Barone, Joshua. 2020. “Opera Can No Longer Ignore Its Race Problem”, The New York Times, 16 July, https://www.nytimes.com/2020/07/16/arts/music/opera-race-representation.html?action=click&module=RelatedLinks&pgtype=Article

Brodeur, Michael Andor. 2020. “That Sound You’re Hearing is Classical Music’s Long Overdue Reckoning with Racism”, The Washington Post, 16 July, https://www.washingtonpost.com/lifestyle/style/that-sound-youre-hearing-is-classical-musics-long-overdue-reckoning-with-racism/2020/07/15/1b883e76-c49c-11ea-b037-f9711f89ee46_story.html

Chamber Music America. 2018. The Composers Equity Project. A Database of ALAANA, Women, and Gender Non-Conforming Composers, https://www.chamber-music.org/pdf/2018-Composers-Equity-Project.pdf

CelloBello. 2017. The Sphinx Catalog of Latin American Cello Works, https://www.cellobello.org/latin-american-cello-works/

Flagg, Aaron. 2020. “Anti-Black Discrimination in American Orchestras”, League of American Orchestras Symphony Magazine, Summer, pp. 30–37, https://americanorchestras.org/images/stories/symphony_magazine/summer_2020/Anti-Black-Discrimination-in-American-Orchestras.pdf

Harth-Bedoya, Miguel, and Andrés F. Jaime. 2015. Latin Orchestral Music: An Online Catalog, http://www.latinorchestralmusic.com/

Institute for Composer Diversity (ICD), https://www.composerdiversity.com/

League of American Orchestras, with Nick Rabkin and Monica Hairston O’Connell. 2016. Forty Years of Fellowships: A Study of Orchestras’ Efforts to Include African American and Latino Musicians (New York: League of American Orchestras), https://www.issuelab.org/resources/25841/25841.pdf

McQueen, Garrett. 2020. “The Power (and Complicity) of Classical Music”, Classical MPR, 5 June, https://www.classicalmpr.org/story/2020/06/05/the-power-and-complicity-of-classical-music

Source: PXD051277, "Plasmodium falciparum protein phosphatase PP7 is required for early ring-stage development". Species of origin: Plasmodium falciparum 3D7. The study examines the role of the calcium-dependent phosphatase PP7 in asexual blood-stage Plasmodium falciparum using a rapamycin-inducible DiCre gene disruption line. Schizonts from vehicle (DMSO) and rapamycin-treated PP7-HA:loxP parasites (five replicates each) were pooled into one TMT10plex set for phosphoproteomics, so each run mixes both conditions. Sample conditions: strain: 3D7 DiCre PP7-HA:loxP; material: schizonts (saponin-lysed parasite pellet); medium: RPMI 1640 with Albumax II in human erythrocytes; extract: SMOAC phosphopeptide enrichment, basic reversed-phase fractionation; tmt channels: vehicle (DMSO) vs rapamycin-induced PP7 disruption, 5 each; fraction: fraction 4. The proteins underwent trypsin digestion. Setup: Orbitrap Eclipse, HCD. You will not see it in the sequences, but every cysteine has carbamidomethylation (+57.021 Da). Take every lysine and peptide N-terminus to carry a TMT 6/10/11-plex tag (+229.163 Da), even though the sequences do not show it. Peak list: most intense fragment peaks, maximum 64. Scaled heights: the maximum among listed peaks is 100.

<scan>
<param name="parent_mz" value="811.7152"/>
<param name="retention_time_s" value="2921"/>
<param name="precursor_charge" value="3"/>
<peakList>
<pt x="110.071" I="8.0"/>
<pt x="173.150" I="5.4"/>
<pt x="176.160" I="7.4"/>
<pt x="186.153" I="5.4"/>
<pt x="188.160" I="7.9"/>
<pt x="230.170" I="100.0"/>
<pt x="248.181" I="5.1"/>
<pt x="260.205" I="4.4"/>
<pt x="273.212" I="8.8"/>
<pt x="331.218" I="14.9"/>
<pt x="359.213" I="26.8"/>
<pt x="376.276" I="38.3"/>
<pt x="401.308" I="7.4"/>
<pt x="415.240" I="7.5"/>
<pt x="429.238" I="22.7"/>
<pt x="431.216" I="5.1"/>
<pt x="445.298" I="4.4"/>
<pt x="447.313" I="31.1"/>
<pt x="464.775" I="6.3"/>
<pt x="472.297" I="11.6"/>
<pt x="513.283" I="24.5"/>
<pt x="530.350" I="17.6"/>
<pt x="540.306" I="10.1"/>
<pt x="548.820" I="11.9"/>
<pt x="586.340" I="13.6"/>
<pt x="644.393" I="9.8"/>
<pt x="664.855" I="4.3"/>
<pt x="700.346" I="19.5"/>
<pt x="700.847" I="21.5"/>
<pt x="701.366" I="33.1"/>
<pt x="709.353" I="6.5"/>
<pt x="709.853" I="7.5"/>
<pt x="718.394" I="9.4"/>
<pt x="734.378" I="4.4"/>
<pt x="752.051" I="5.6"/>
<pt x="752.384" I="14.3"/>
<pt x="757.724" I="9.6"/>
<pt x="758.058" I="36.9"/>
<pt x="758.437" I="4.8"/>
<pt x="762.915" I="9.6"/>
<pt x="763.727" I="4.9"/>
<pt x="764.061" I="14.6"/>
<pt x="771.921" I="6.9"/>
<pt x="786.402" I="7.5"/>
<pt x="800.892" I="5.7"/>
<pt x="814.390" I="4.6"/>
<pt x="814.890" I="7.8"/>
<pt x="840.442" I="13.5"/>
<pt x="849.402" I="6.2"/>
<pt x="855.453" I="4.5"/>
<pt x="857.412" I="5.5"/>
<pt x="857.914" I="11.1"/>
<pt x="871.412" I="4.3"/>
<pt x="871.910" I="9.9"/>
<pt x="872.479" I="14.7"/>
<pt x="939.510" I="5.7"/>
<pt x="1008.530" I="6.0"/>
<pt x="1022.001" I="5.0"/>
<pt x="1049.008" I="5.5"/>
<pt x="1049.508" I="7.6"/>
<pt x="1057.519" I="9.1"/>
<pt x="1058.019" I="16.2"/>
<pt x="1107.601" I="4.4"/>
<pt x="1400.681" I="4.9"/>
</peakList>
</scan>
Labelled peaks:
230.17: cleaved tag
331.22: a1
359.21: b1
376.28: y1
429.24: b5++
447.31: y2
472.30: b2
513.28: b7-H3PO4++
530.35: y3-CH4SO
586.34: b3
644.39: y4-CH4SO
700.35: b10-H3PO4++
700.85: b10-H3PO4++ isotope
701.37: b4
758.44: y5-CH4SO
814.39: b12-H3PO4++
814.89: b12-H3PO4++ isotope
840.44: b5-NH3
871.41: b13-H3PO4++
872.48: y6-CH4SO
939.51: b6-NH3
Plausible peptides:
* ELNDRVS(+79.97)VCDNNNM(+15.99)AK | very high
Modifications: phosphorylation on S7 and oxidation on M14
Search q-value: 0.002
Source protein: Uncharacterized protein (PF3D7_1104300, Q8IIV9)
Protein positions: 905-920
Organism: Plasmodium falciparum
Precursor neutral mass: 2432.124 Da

Music by Black Composers (MBC). Living Composers Directory, https://www.musicbyblackcomposers.org/resources/living-composers-directory/

Tommasini, Anthony. 2020. “To Make Orchestras More Diverse, End Blind Auditions”, The New York Times, 16 July, https://www.nytimes.com/2020/07/16/arts/music/blind-auditions-orchestras-race.html?action=click&module=RelatedLinks&pgtype=Article

1 The views, thoughts, and opinions expressed in this chapter belong solely to the author, and not to the author’s employer, organization, committee, or other group or individual. The author wishes to express appreciation to Liz S. Alsina, Afa S. Dworkin, Dr. Aaron Flagg, and Jesse Rosen for their input into various versions of this chapter.

2 For purposes of convenience, this paper will henceforth refer to people of color collectively using the acronym BIPOC (Black, Indigenous, People of Color), but will focus on Black and Latinx people.

3 As just one marker, books on race comprised eight of the top ten nonfiction books on the 19 July 2020 The New York Times Book Review. Articles pertinent to racism and concert music include Brodeur (2020), Tommasini (2020), and Flagg (2020).

4 This is not to say that opera fares significantly better. While some singers of color have achieved the highest levels of success onstage in so-called “color-blind” casting, creative teams, administrators, and board members remain overwhelmingly white (Barone, 2020). Barone’s Times article links to a gut-wrenching conversation among six leading American Black opera singers: https://www.facebook.com/LAOpera/videos/396366341279710

5 These include the Sphinx Organization (founded in 1996), Boston’s Project Step (founded by the Boston Symphony Orchestra in 1982), the Music Advancement Program at The Juilliard School (1991), and the Atlanta Symphony’s Talent Development Program (1994).

6 Among them are the Gateways Music Festival (1993), a biennial gathering of professional musicians of African descent now held in collaboration with the Eastman School of Music in Rochester, NY; Sphinx’s Symphony Orchestra (1998) and Virtuosi (2008); the Harlem Chamber Players (2008); the Black Pearl Chamber Orchestra (2008); the Colour of Music Festival (2013); and, in the UK, Chineke! Orchestra (2015).